Written by Leigh Foster
Mostly, the previous decade was about using HR technology to automate HR processes for people management and to make them slicker and more efficient. The upcoming decade will be about going beyond functionality and improving productivity.
There is a large section of senior managers across the world who believe that engaging employees is a critical part to the success of their companies. This will mean that areas such as employee engagement, people management, talent management and performance management functions will have to be reviewed.
>AI (Artificial Intelligence) is and will become an integral part of the majority of new HR technologies. Augmented analytics will be used to understand and automate repetitive tasks, freeing up time to focus on strategy and significant tasks that need to be undertaken.
> In a nutshell, augmented analytics is the use of enabling technologies such as machine learning and AI to assist with data preparation, insight generation and insight explanation to augment how people explore and analyse data in analytics and BI platforms.
> AI-based algorithms, in conjunction with cloudcomputing, will see a rapid shift in the way agencies and employers find talent. AI for talent management will help to understand people’s profiles and activity drawing from various sources, including their social media activity which helps to create the right kind of match making and a “good team fit”.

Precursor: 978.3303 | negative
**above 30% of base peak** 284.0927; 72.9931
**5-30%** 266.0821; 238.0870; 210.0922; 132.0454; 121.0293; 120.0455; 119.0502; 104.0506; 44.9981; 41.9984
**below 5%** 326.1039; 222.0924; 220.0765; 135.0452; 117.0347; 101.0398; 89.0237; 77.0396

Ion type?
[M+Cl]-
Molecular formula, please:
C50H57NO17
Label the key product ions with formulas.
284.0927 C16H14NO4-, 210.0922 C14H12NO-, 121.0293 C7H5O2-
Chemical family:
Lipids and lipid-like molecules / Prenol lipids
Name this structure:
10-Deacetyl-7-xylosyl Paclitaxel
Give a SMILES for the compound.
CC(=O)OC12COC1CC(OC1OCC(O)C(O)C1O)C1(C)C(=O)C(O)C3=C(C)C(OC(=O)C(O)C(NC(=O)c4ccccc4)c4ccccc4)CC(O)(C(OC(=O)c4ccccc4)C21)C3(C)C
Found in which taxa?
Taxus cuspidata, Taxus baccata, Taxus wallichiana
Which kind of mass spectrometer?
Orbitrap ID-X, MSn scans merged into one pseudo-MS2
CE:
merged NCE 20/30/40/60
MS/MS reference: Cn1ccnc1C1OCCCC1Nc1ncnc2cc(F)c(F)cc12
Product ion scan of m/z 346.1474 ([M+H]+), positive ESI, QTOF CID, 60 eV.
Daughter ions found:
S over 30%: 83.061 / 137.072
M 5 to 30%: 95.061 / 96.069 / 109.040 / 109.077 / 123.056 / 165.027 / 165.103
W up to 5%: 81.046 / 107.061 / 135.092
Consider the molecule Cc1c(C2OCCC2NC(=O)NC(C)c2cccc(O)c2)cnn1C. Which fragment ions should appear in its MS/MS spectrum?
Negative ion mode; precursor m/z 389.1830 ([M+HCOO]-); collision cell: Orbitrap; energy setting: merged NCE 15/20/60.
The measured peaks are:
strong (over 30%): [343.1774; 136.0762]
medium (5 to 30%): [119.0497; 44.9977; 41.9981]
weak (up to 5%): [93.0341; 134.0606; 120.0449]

> The noise coming out of the AI community is that within 15 years 50% of all jobs will be automated by AI.
This does not mean that there will be no jobs, just the nature of how we work. HR software that personalises
learning and development will play a huge part in upskilling, creating transferable skills and competencies will become important in training scenarios such as communication and being a good team player.
> Virtual reality is rapidly transforming a number of sectors, and HR is no exception. Things like interviews, job previews, and even on-boarding, all are aided by virtual reality. As the world becomes increasingly remote, and social distancing continues to be the norm, this technology will definitely help bridge the gap. Increasingly, virtual reality is also being used in the learning and development space.
In conclusion, the world has rapidly changed over the last few months. Whilst this change has a temporary feel to it, it’s is likely to spark behaviours that will transform the future of how we work in permanent ways. To keep up with the demand, HR tech will most certainly need to adapt accordingly to meet these changes.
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